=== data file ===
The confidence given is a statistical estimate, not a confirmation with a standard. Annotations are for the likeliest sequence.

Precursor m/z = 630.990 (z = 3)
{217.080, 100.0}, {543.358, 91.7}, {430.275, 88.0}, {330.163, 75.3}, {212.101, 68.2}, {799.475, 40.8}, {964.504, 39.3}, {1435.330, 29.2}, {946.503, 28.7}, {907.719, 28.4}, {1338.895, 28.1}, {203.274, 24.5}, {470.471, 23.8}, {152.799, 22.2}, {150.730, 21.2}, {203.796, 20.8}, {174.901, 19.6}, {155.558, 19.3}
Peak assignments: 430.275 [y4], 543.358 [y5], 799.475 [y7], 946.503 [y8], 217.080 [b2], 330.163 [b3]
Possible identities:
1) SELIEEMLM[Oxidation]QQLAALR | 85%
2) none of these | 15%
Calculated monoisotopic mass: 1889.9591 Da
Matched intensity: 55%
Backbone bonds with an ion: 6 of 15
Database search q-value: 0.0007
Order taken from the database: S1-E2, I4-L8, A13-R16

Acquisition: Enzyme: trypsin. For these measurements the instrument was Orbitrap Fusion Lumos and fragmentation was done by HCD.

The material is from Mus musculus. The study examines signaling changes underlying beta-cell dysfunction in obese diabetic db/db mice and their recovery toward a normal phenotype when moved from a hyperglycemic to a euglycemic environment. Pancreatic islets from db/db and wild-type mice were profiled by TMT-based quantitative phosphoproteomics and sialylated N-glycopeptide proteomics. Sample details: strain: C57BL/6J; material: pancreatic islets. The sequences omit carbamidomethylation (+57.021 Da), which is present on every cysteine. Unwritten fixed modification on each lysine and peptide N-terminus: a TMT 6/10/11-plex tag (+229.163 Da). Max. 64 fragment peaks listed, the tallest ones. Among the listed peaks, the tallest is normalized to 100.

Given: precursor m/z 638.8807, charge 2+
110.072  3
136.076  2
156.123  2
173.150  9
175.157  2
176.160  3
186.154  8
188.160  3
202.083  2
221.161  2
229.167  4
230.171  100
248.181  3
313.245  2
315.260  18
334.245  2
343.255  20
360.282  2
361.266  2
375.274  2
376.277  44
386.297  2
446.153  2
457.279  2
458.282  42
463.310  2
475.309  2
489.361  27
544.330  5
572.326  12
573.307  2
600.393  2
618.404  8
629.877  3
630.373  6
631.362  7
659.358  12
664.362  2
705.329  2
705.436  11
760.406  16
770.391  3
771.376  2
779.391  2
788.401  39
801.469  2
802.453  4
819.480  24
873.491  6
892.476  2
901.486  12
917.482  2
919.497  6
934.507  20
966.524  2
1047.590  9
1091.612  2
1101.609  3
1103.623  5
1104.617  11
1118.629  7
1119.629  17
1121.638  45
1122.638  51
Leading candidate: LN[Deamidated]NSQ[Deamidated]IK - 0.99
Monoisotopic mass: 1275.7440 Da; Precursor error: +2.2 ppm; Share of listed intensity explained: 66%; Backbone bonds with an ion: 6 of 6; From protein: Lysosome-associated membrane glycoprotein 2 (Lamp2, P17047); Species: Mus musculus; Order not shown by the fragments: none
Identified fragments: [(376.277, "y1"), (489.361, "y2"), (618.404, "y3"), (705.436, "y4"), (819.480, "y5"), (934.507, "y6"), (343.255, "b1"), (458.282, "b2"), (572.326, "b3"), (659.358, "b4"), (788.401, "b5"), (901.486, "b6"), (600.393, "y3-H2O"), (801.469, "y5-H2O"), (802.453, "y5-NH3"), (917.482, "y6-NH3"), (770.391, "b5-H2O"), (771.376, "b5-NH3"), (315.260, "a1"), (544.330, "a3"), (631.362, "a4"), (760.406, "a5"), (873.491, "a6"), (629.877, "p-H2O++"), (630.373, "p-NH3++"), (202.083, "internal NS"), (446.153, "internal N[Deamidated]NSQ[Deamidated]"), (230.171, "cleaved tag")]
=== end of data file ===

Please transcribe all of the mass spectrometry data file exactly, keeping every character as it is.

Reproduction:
The confidence given is a statistical estimate, not a confirmation with a standard. Annotations are for the likeliest sequence.

Precursor m/z = 630.990 (z = 3)
{217.080, 100.0}, {543.358, 91.7}, {430.275, 88.0}, {330.163, 75.3}, {212.101, 68.2}, {799.475, 40.8}, {964.504, 39.3}, {1435.330, 29.2}, {946.503, 28.7}, {907.719, 28.4}, {1338.895, 28.1}, {203.274, 24.5}, {470.471, 23.8}, {152.799, 22.2}, {150.730, 21.2}, {203.796, 20.8}, {174.901, 19.6}, {155.558, 19.3}
Peak assignments: 430.275 [y4], 543.358 [y5], 799.475 [y7], 946.503 [y8], 217.080 [b2], 330.163 [b3]
Possible identities:
1) SELIEEMLM[Oxidation]QQLAALR | 85%
2) none of these | 15%
Calculated monoisotopic mass: 1889.9591 Da
Matched intensity: 55%
Backbone bonds with an ion: 6 of 15
Database search q-value: 0.0007
Order taken from the database: S1-E2, I4-L8, A13-R16

Acquisition: Enzyme: trypsin. For these measurements the instrument was Orbitrap Fusion Lumos and fragmentation was done by HCD.

The material is from Mus musculus. The study examines signaling changes underlying beta-cell dysfunction in obese diabetic db/db mice and their recovery toward a normal phenotype when moved from a hyperglycemic to a euglycemic environment. Pancreatic islets from db/db and wild-type mice were profiled by TMT-based quantitative phosphoproteomics and sialylated N-glycopeptide proteomics. Sample details: strain: C57BL/6J; material: pancreatic islets. The sequences omit carbamidomethylation (+57.021 Da), which is present on every cysteine. Unwritten fixed modification on each lysine and peptide N-terminus: a TMT 6/10/11-plex tag (+229.163 Da). Max. 64 fragment peaks listed, the tallest ones. Among the listed peaks, the tallest is normalized to 100.

Given: precursor m/z 638.8807, charge 2+
110.072  3
136.076  2
156.123  2
173.150  9
175.157  2
176.160  3
186.154  8
188.160  3
202.083  2
221.161  2
229.167  4
230.171  100
248.181  3
313.245  2
315.260  18
334.245  2
343.255  20
360.282  2
361.266  2
375.274  2
376.277  44
386.297  2
446.153  2
457.279  2
458.282  42
463.310  2
475.309  2
489.361  27
544.330  5
572.326  12
573.307  2
600.393  2
618.404  8
629.877  3
630.373  6
631.362  7
659.358  12
664.362  2
705.329  2
705.436  11
760.406  16
770.391  3
771.376  2
779.391  2
788.401  39
801.469  2
802.453  4
819.480  24
873.491  6
892.476  2
901.486  12
917.482  2
919.497  6
934.507  20
966.524  2
1047.590  9
1091.612  2
1101.609  3
1103.623  5
1104.617  11
1118.629  7
1119.629  17
1121.638  45
1122.638  51
Leading candidate: LN[Deamidated]NSQ[Deamidated]IK - 0.99
Monoisotopic mass: 1275.7440 Da; Precursor error: +2.2 ppm; Share of listed intensity explained: 66%; Backbone bonds with an ion: 6 of 6; From protein: Lysosome-associated membrane glycoprotein 2 (Lamp2, P17047); Species: Mus musculus; Order not shown by the fragments: none
Identified fragments: [(376.277, "y1"), (489.361, "y2"), (618.404, "y3"), (705.436, "y4"), (819.480, "y5"), (934.507, "y6"), (343.255, "b1"), (458.282, "b2"), (572.326, "b3"), (659.358, "b4"), (788.401, "b5"), (901.486, "b6"), (600.393, "y3-H2O"), (801.469, "y5-H2O"), (802.453, "y5-NH3"), (917.482, "y6-NH3"), (770.391, "b5-H2O"), (771.376, "b5-NH3"), (315.260, "a1"), (544.330, "a3"), (631.362, "a4"), (760.406, "a5"), (873.491, "a6"), (629.877, "p-H2O++"), (630.373, "p-NH3++"), (202.083, "internal NS"), (446.153, "internal N[Deamidated]NSQ[Deamidated]"), (230.171, "cleaved tag")]